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Author Topic: what did people do before Yellow Wood pressure treating?  (Read 2433 times)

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Offline DPForumDog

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what did people do before Yellow Wood pressure treating?
« on: August 19, 2014, 11:45:26 AM »
I am wondering what folks did before you cculd go the store and buy pressure treated wood?   

I have several projects for my husband. I want a gazebo, paviliion, storage shed, etc and I want them made from the trees off our land.   Someone told me that you can soak wood in vegetable oil to preserve it.  Is that what folks use to do?   Also I heard that people use a solution of Copper naftate (similar to sulfate?)

Are there any original wood projects from the 1800s?  What made them last?

Thanks.
Granny DP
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tag: diy wood preserving pressure treated   do it yourself
Granny DP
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Offline enigmaT120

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Re: what did people do before Yellow Wood pressure treating?
« Reply #1 on: August 19, 2014, 01:04:07 PM »
Cedar.  Juniper.  Black locust???  I think they used rot-resistant woods.  Oh, and don't have the wood touching the ground.  Use a foundation of some kind.



Ed Miller
Falls City, Or

Offline Dave Shepard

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Re: what did people do before Yellow Wood pressure treating?
« Reply #2 on: August 19, 2014, 01:16:00 PM »
Before PT, there was knowledge of wood. In my area, black locust and white oak are long lasting species. As enigmaT120 said, keep it off the ground, and keep it as dry as possible. I've never been very impressed by PT products. I seldom see any PT SYP around here that has more than about 3 rings to the inch, and is very prone to brash failure. After 4 mailbox posts this winter, my neighbor has given up having a mailbox by the road. :D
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Offline LeeB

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Re: what did people do before Yellow Wood pressure treating?
« Reply #3 on: August 19, 2014, 01:37:24 PM »
Brash failure or crash failure?
'98 LT40HDD/Lombardini, Case 580L, Cat D4C, JD 3032 tractor, JD 5410 tractor, Husky 346, 372 and 562XP's. Stihl MS180 and MS361, 1998 and 2006 3/4 Ton 5.9 Cummins 4x4's, 1989 Dodge D100 w/ 318, and a 1966 Chevy C60 w/ dump bed.

Offline DPForumDog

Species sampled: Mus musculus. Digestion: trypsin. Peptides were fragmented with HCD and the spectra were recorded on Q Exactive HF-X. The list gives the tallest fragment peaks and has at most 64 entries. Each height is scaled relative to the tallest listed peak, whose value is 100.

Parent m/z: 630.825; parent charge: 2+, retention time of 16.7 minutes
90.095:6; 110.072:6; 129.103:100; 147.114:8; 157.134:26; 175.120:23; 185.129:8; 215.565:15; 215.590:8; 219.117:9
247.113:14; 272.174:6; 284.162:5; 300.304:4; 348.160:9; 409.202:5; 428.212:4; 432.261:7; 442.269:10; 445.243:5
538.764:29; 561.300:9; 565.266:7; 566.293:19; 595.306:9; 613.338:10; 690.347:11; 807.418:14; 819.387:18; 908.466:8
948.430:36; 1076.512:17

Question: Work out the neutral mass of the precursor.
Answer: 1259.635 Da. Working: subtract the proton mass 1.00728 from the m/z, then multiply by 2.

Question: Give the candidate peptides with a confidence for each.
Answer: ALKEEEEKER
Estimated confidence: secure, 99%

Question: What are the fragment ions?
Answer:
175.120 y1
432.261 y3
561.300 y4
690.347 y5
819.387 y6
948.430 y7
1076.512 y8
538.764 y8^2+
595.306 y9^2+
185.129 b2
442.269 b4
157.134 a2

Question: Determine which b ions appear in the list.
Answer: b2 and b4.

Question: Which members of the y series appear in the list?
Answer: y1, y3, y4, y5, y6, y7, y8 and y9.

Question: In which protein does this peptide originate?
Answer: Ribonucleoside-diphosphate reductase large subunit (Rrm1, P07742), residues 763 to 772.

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Re: what did people do before Yellow Wood pressure treating?
« Reply #4 on: August 19, 2014, 04:38:28 PM »
.... I've never been very impressed by PT products. .... :D

It seems like when I look at someone's deck there is always a few pieces that have twisted and knarled.

Thanks
Granny DP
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Offline jwilly3879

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Re: what did people do before Yellow Wood pressure treating?
« Reply #5 on: August 19, 2014, 07:49:43 PM »
Try to just keep the wood dry. Setting posts in crushed stone helps a lot.

Offline gfadvm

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Re: what did people do before Yellow Wood pressure treating?
« Reply #6 on: August 19, 2014, 09:17:46 PM »
There are stilt houses in the swamps of La. made of cypress that are well over 100 years old.

Offline VTwoodworker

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Re: what did people do before Yellow Wood pressure treating?
« Reply #7 on: August 19, 2014, 09:22:34 PM »
There are many timber covered bridges from the 1800s still intact today.  The roofs keep the structural timbers dry.  These bridges were constructed from native timber.  Here in Vermont this was mostly spruce and hemlock.  Deterioration in the covered bridges is associated with leaks or splash zones where the timber is saturated.

I would not recommend the vegetable oil as a treatment.  It could get rancid and have minimal benefits.  The treatment that you refer to is actually copper napthenate.  It would be expensive and is typically used to treat the cut ends of pressure treated material.  Wayne

Offline barbender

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Re: what did people do before Yellow Wood pressure treating?
« Reply #8 on: August 21, 2014, 09:57:37 AM »
PT is really the way to go for anything in ground contact. Southern yellow pine is very strong, just make sure you get good quality lumber. Make sure the retention level of the treatment is high enough for ground contact (.040, .060)
Too many irons in the fire

Offline Thehardway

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Re: what did people do before Yellow Wood pressure treating?
« Reply #9 on: August 21, 2014, 11:15:33 AM »
Yes, use of rot resistant wood was the primary practice but many of those woods are no longer available.  American Chestnut was used in a lot of area but is now gone.  White oak, Black locust, Osage orange, Cypress, Cedar, and Redwood are all rot resistant woods.  Lots of the old-timers used stuff that is frowned on or illegal today for treating lumber that is placed in ground contact.  Things like Creosote, coal tar, kerosene/diesel, burnt cylinder oil, asphalt, pitch and a variety of homebrew solutions.

Copper is effective to kill many insects and fungus, Borate or boric acid is also used sold under the Tim-Bor name as a wood preserver but is water soluable and won't last if exposed.  Crysanthemums contain a natural pesticide called pyrethrin and it discourages/kills bugs.  Also diatomaceous earth kills bugs.

You didn't say what kind of trees you have on your land.  If you can tell us we can give you better guidance.  Without knowing what you have it is hard to say how it would last or best be preserved.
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